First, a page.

This is definitely really cool, too. I like that it shows that a node in a filesystem is just another way to represent some resource, but in a way that's a little more familiar to most people than something like procfs.
That said, it's also amazingly wasteful, and abusing a free service for a purpose it isn't intended for.
Edit: @ionforce hints at same here: https://news.ycombinator.com/item?id=9840838
Wouldn't be terribly efficient though. Wikipedia says max bytes per code is 2953 per QR code . So 2953Bps * 60fps = 177KBps data encoding. I guess that's what you get for encoding it in a visual (human readable) format instead of a datastream directly.
Another idea is YT as code repo: essentially one makes a movie that shows code files. On retrieval, OCR can be applied to transform the movie back to code in text.
If this is a concern for people (recording at 60fps to upload for 60fps), I doubt that Google would downgrade the framerate except for maybe the lower quality versions of the video (does 60fps really matter for 240p video?).
trying to upload a pdf file :
"The video has failed to process. Please make sure you are uploading a supported file type."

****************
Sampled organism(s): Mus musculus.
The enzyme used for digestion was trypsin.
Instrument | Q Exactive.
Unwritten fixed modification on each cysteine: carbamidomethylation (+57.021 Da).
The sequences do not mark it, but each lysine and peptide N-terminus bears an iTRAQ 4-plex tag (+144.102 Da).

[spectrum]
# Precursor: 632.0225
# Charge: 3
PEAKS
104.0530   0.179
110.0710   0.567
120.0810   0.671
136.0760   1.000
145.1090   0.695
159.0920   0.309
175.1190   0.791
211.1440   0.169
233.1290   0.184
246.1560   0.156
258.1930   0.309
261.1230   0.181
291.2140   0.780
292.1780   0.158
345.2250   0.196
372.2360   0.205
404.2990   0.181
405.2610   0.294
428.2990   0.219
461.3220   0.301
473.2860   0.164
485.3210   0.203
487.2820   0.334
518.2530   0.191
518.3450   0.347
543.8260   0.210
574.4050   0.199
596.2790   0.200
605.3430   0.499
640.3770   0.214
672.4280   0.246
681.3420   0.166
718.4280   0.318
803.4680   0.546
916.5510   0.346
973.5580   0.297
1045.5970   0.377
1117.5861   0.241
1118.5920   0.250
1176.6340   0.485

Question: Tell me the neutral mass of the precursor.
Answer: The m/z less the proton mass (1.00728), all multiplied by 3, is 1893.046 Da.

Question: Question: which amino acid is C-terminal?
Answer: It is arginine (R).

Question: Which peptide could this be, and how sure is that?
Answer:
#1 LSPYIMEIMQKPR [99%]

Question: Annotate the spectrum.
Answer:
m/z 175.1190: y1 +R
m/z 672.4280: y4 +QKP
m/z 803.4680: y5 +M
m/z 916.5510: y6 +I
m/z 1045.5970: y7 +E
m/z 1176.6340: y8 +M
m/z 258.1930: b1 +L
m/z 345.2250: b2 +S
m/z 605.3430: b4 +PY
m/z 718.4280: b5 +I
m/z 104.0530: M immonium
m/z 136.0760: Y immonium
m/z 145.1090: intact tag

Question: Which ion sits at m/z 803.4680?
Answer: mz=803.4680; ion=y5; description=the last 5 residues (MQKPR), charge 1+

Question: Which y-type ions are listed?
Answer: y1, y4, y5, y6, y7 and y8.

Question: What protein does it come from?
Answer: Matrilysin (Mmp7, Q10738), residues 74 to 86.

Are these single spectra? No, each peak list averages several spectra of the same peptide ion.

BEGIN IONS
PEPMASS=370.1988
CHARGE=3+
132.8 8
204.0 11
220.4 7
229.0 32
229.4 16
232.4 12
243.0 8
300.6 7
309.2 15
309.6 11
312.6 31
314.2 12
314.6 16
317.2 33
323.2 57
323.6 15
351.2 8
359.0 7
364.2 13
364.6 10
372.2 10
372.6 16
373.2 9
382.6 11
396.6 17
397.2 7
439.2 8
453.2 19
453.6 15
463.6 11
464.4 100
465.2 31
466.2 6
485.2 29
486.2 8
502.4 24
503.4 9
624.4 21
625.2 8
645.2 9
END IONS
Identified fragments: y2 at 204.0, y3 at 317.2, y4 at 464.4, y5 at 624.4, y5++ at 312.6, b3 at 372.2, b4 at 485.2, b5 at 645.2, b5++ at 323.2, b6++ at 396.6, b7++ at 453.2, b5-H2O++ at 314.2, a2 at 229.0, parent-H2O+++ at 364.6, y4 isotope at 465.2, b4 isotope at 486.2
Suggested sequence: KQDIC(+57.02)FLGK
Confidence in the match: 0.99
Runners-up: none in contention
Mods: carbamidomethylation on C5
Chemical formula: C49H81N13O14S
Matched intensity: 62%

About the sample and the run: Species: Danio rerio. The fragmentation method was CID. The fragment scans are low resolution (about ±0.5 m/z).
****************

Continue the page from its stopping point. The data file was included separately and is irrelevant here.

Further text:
It definitely needs a mount option to set the default quality. Changing it later might be tricky, maybe passing options in directory names would be a good idea? for example: mkdir "foobar [q:720p]"
I'm sure there are ways to merge streams on the fly though.
It changes every comment to a mix of
> Derp herpy derp derp
while still allowing you to click and see the "quality" comment that the person left.
would make it easy to reexport this file system, e.g. Over http or smb.
A reasonable solution would be ability to set max results and disabling next/prev. All desired results would show up in the search directory (if you can assume that results beyond some point are useless).